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FHWA Releases Findings for 'Nonmotorized Transportation Pilot Program'

If you build integrated walking and bicycling networks into a community’s transportation system, will people use it? That’s what Congress wanted to know nearly a decade ago when it established the Nonmotorized Transportation Pilot Program.
June 25, 2014, 1pm PDT | dwdaddio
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Through the Nonmotorized Transportation Pilot Program (NTPP), the Federal Highway Administration (FHWA) provided over $25 million each to four pilot communities to construct pedestrian and bicycle infrastructure projects and programs. The FHWA recently released the results of eight years of study on four pilot projects, building on an earlier report released in 2012.

The four NTPP pilot communities—Columbia, Missouri; Marin County, California; Minneapolis area, Minnesota; and Sheboygan County, Wisconsin—represent a cross-section of American cities. They are geographically, demographically, and climatically diverse, and range from a college town (Columbia) to a large, metropolitan city (Minneapolis). With assistance from the Volpe National Transportation Systems Center, FHWA, the pilot communities, the Rails-to-Trails Conservancy, and the Centers for Disease Control and Prevention formed a working group to oversee an eight-year evaluation of NTPP. Each pilot program resulted in permanent transportation additions in the four communities, and the results are striking.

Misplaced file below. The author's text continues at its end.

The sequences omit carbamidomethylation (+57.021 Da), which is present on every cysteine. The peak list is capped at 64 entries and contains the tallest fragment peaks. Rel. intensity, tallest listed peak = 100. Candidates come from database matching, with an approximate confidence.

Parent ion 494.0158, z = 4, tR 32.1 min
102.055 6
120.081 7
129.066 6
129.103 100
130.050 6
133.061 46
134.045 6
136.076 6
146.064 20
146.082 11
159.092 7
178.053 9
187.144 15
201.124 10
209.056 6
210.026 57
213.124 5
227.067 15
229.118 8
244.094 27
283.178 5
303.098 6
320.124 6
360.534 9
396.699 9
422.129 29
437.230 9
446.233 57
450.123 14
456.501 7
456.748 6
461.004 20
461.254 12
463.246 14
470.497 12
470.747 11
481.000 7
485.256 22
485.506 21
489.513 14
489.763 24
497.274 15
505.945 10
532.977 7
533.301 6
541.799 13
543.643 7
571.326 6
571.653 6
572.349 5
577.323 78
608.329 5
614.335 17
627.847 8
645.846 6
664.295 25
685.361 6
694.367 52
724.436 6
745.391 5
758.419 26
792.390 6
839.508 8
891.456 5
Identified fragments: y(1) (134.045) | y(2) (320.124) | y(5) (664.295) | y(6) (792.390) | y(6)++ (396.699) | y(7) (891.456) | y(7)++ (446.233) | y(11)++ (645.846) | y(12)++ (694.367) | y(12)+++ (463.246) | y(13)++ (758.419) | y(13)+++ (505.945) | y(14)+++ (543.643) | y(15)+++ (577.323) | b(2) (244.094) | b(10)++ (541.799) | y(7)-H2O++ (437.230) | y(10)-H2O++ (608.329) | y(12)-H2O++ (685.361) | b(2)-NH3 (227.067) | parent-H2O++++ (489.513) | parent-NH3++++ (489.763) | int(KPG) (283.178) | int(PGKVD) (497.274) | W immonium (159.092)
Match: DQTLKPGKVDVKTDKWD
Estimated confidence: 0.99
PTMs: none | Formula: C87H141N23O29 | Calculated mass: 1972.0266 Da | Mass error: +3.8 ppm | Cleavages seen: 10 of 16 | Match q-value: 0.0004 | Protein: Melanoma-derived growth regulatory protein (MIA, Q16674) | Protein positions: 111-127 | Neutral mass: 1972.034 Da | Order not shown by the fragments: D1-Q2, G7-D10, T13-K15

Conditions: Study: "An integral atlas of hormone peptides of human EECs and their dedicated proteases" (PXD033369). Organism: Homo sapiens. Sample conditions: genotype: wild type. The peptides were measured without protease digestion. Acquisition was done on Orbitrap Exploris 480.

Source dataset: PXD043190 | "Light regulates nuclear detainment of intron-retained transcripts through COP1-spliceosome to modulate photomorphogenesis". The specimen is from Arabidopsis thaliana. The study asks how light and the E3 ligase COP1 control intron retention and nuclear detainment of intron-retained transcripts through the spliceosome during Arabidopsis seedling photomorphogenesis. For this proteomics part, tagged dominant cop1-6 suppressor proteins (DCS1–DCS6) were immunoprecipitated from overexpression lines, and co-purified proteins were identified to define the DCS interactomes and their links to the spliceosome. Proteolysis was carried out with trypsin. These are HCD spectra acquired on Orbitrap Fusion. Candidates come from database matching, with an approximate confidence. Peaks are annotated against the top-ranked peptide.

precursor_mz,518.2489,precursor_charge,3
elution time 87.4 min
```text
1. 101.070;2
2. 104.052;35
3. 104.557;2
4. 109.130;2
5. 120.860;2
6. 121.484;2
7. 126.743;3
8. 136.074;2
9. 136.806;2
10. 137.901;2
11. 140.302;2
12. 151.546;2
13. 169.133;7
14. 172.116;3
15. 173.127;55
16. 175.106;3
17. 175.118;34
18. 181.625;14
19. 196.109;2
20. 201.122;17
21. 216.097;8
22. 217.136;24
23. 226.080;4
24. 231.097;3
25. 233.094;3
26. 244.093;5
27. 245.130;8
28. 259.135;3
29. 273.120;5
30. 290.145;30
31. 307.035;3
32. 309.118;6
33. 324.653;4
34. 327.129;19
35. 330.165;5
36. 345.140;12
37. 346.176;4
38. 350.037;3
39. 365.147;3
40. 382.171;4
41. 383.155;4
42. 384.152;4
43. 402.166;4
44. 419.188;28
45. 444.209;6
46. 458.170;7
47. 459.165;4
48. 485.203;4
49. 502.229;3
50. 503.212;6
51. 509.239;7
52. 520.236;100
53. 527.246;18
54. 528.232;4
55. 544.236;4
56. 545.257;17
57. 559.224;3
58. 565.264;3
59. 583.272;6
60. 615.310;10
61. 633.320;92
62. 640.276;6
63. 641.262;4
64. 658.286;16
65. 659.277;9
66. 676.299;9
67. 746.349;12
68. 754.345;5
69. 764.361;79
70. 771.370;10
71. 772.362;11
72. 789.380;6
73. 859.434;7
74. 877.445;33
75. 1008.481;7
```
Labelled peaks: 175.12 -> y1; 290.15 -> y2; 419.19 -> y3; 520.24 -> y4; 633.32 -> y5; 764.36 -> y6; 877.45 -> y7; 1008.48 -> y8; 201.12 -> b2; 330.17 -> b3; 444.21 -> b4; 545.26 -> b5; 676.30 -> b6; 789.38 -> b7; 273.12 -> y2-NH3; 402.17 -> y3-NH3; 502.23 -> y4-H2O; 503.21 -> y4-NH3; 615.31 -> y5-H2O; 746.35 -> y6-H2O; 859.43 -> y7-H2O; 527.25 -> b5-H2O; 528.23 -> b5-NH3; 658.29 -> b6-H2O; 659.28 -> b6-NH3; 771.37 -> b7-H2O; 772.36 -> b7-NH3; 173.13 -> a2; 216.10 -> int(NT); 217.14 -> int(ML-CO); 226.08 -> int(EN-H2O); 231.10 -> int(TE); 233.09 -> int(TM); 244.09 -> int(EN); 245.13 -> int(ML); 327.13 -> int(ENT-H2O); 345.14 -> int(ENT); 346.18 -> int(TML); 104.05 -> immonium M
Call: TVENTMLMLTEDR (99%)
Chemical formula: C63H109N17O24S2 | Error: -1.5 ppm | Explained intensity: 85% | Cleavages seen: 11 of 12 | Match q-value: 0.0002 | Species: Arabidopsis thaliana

These pilots show that integrated, active transportation systems are successful and beneficial when they are conscientiously designed and implemented. According to estimates, over the course of the program, the communities:

  • Experienced a 22.8 percent increase in walking trips and 48.3 percent increase in bicycling trips
  • Avoided 85.1 million vehicle miles traveled, saving an estimated 3.6 million gallons of gasoline and avoiding approximately 34,629 tons of CO2 emissions.
  • Expanded 1/4-mile access to the bicycle network for approximately 240,000 people, 106,000 housing units, and 102,000 jobs.
  • Observed a 20 percent decline in the number of pedestrian fatalities and a 28.6 percent decline in the number of bicycle fatalities despite increases in walking and bicycling. 
  • Experienced improved public health according to the Centers for Disease Control and Prevention, including a reduced economic cost of mortality (death) of $46.3 million from bicycling in 2013.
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Published on Sunday, May 25, 2014 in Federal Highway Administration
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